Title page for ETD etd-08222009-040300

Type of Document Master's Thesis
Author Fleming, Jonathan Lee
URN etd-08222009-040300
Title An experimental study of a turbulent wing-body junction and wake flow
Degree Master of Science
Department Aerospace Engineering
Advisory Committee
Advisor Name Title
Simpson, Roger L. Committee Chair
Devenport, William J. Committee Member
Walker, Dana A. Committee Member
  • Aerodynamics
Date of Defense 1991-07-05
Availability restricted

Extensive hot-wire measurements were conducted in an incompressible turbulent flow around a wing-body junction. The measurements were performed adjacent to the body and up to 11.56 chord lengths downstream of the body. The junction wake flow entered an adverse pressure gradient region approximately 6 chord lengths downstream. This region's geometry approximated the aft portion of an aircraft fuselage or a submersible's hull. The body geometry was formed by joining a 3:2 elliptic nose to a NACA 0020 tail section at their respective maximum thickness locations. The author's measurements were taken with approach flow conditions of Reθ = 6,300, and δ/T = .513, where T is the maximum body thickness.

The results clearly show the characteristic horseshoe vortex flow structure. The vortex flow structure is elliptically shaped, with ∂(W)/∂Y forming the primary component of streamwise vorticity. Near wall measurements show a thin layer of highly concentrated vorticity, underneath and opposite in sign to the primary vortex, which is created by the wall no-slip condition. The development of the flow distortions and associated vorticity distributions are highly dependent on the geometry-induced pressure gradients and resulting flow skewing directions. A quantity known as the "distortion function" was used to separate the distortive effects of the secondary flow from those of the body and the local "2-D" boundary layer. The distortion function revealed that the adverse pressure gradient flow distortions grew primarily because of the increasing boundary layer thickness.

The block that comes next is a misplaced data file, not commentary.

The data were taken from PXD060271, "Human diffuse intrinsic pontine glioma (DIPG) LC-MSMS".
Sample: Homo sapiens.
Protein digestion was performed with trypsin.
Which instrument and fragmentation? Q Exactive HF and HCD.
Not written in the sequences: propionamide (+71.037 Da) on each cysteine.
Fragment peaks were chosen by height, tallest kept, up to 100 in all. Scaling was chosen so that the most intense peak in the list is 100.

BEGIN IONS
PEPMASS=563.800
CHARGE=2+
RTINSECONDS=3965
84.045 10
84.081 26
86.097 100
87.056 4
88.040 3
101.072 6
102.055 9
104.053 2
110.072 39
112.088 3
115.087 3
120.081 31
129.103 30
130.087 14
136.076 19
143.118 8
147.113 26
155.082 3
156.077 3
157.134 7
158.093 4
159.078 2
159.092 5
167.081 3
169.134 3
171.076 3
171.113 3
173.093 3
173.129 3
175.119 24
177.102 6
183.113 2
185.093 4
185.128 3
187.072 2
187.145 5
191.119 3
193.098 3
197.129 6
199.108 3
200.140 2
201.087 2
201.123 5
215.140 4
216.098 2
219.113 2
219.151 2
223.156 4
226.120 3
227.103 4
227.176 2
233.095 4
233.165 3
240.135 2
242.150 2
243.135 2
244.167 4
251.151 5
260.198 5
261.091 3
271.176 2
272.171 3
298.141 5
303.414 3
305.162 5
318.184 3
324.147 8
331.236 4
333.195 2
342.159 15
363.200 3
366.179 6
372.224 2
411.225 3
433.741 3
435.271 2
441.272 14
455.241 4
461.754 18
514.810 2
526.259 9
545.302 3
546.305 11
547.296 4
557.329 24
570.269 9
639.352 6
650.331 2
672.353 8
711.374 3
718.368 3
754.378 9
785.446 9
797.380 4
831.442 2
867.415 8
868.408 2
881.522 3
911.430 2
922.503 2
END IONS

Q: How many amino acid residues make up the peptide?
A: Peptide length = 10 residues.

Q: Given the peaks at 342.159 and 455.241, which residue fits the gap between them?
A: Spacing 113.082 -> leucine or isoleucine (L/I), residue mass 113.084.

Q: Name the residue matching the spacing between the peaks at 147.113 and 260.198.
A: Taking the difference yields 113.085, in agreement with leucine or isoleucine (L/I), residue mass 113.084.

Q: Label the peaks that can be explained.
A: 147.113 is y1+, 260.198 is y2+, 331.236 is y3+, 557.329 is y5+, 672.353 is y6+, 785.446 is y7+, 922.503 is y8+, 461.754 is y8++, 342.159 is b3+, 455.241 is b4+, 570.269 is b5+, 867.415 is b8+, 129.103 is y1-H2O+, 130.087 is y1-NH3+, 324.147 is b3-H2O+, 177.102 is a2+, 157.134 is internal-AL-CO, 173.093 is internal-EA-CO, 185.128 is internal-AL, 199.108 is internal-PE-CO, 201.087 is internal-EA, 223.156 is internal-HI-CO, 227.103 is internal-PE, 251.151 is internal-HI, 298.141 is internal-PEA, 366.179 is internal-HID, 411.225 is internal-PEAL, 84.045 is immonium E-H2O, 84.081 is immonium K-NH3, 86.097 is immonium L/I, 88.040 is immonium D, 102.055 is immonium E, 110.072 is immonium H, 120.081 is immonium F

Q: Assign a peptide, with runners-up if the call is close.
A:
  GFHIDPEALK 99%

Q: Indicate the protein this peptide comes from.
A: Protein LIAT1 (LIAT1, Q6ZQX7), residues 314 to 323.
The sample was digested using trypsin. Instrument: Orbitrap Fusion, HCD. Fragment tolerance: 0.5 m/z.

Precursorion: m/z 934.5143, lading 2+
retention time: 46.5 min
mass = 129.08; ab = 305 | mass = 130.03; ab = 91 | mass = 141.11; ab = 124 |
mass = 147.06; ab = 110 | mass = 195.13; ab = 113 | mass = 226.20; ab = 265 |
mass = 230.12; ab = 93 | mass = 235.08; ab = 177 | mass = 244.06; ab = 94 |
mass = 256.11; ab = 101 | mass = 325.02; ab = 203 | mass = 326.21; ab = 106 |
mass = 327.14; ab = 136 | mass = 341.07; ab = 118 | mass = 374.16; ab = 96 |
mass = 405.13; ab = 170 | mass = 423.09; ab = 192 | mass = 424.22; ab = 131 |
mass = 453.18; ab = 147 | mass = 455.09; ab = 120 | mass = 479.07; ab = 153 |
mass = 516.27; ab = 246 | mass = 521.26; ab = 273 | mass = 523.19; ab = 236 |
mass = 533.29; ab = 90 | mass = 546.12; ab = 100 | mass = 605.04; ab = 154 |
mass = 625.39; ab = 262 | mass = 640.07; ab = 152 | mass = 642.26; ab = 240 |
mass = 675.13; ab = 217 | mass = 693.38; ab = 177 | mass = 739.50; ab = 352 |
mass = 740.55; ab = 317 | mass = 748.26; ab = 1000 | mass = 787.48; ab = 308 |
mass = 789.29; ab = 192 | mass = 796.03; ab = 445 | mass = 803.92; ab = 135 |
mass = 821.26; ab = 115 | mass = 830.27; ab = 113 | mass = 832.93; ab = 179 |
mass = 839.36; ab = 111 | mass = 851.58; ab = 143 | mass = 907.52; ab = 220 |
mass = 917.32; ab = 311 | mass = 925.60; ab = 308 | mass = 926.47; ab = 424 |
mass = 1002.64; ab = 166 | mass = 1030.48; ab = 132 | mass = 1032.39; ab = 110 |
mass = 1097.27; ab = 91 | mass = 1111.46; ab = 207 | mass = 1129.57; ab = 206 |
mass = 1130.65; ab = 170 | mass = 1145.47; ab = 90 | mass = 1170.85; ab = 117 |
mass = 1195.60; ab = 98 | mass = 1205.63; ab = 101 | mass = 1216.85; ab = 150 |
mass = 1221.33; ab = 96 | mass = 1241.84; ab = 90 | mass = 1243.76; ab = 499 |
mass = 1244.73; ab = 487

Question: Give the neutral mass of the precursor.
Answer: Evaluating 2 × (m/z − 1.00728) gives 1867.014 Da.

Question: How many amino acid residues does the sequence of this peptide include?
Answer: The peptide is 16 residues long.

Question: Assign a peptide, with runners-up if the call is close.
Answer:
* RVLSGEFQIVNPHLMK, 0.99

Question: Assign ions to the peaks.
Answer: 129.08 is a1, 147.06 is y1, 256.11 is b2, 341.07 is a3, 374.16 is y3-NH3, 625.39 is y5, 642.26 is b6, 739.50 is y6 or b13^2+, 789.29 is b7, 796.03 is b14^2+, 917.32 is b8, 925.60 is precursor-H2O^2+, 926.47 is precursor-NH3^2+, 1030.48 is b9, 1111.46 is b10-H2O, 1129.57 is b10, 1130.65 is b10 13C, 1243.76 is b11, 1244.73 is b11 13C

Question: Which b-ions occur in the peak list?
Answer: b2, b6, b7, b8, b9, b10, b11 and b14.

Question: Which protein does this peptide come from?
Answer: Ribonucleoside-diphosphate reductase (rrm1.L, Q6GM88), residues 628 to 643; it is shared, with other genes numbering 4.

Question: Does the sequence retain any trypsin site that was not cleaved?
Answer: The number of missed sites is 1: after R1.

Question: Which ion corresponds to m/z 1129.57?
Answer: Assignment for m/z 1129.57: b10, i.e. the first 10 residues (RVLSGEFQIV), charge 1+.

The author's results were compared to several other data sets obtained using the same body shape, enabling the determination of the approach boundary layer effects. The primary secondary flow structure was found to scale on T in the vertical and cross-stream directions, revealing that the juncture flow is driven by the appendage geometry and associated pressure gradients. A parameter known as the momentum deficit factor (MDF = (Reτ) 2 (θ/T) was found to correlate the observed trends in mean flow distortion magnitudes and vorticity distribution. Variations in flow skewing were observed to be comparable to changes in MDF, suggesting that this flow parameter changes the effective skewing magnitudes around a wing-body junction. Mean flow distortions were found to increase with decreasing values of MDF.

A numerical study was also performed to gain additional insights into the effects of appendage nose geometry. The velocity distributions around approximately 30 different appendage cross-sections were estimated using 2-D potential flow calculations. A correlation was found between the appendage nose bluntness and the average vortex stretching rate, and also between the invisicid velocity distribution and an experimentally determined non-dimensional circulation estimate.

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